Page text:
At some point, Merton began to think of the manuscript as a ‘time capsule’, which editing and updating could only corrupt. This is regrettable, at least in its effect on readability. The same quotations appear over and over again; there is considerable repetition in the analysis; patches of rough writing have not been planed and polished. Although the respective contributions of the co-authors are nowhere identified, the later, sociological chapters bear Merton’s clear signature. If I had to guess, I would assign at least the first two chapters, on the origins and early diffusion of the word in the 18th and 19th centuries, to Barber; like her The Bourgeoisie in 18th-Century France (1955), these chapters on the sine curve of Walpole’s literary reception exhibit a silver ear for literary and cultural nuance. The book as a whole exudes an antique odour, sometimes of lavender, sometimes of musty camphor.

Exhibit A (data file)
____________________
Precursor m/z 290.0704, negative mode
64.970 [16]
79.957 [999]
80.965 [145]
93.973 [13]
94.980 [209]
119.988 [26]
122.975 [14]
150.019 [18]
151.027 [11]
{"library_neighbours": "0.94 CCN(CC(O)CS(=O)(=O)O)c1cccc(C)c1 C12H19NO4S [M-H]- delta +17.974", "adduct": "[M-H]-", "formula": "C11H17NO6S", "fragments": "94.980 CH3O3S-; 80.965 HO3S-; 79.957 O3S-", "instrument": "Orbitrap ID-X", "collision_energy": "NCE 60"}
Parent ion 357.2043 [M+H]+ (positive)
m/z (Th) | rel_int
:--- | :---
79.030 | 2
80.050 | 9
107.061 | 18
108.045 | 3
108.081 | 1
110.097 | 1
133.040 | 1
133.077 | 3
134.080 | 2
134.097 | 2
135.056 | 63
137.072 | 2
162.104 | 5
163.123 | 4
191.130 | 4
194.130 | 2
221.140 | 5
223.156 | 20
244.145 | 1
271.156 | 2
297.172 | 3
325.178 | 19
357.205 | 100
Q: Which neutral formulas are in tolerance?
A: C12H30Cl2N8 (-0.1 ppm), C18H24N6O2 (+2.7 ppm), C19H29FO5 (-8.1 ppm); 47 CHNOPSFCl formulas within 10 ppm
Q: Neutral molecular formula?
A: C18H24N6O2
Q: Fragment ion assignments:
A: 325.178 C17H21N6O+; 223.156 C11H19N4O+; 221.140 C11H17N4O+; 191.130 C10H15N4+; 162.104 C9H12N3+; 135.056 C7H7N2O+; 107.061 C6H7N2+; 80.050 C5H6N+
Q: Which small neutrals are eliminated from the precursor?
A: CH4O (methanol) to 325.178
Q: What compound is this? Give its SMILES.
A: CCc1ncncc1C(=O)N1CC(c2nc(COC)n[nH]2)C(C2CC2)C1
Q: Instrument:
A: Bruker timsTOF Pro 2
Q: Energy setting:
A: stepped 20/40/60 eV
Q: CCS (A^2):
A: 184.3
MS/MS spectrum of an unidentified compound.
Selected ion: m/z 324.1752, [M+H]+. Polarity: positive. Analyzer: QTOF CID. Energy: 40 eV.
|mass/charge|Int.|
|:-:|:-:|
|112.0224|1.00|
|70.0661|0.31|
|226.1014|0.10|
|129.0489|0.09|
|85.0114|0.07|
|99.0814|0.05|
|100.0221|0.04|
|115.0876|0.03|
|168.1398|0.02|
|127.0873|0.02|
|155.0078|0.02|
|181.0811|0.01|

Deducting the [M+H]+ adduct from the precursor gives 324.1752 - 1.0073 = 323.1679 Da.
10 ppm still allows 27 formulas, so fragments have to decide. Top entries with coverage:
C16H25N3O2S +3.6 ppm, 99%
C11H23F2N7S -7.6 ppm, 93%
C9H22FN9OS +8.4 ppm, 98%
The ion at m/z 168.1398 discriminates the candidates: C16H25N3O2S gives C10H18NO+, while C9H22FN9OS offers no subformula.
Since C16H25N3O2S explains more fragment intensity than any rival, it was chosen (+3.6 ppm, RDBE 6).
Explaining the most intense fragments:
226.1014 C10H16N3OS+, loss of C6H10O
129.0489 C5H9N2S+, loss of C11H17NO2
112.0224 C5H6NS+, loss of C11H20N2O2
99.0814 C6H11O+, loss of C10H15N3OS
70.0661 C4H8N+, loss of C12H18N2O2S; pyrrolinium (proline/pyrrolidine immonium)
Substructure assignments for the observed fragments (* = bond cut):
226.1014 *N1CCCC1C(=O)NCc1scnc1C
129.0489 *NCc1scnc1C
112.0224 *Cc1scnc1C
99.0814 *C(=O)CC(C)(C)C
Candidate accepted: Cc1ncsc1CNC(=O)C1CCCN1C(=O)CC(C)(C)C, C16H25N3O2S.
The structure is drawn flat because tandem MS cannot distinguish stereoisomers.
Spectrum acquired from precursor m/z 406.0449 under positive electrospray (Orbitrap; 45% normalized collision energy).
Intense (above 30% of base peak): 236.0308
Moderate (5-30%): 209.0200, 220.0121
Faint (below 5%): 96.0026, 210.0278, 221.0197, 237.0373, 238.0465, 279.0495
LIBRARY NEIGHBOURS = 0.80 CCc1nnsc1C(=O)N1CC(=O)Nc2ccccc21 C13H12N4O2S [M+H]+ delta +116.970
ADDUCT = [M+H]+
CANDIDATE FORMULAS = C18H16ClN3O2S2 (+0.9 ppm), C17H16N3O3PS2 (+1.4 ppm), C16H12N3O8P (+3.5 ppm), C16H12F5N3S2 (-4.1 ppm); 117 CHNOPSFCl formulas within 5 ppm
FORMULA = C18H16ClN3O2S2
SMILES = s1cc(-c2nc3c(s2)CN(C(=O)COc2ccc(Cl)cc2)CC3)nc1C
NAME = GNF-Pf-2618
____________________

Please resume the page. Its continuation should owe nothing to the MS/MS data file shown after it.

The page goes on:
Much of it follows the twists and turns in the definition as well as the dissemination of ‘serendipity’. Its meaning was never stable, though dictionary entries did help fix it by the early 20th century, if only by the usual parroting of one dictionary by another. Before then, the meaning meandered, though always within the broad river-bed of empiricism. The elements of agreeable surprise and accident clung to Walpole’s word, but the sagacity that had been uppermost in the tale of the three wandering princes and in Walpole’s own example about Lord Shaftesbury’s shrewd social deduction faded and ultimately vanished. By the time Poe and Conan Doyle were writing about lynx-eyed detectives and their lightning deductions, it would have been Pickwickian and perhaps insulting to describe the feats of Dupin and Holmes as ‘serendipitous’.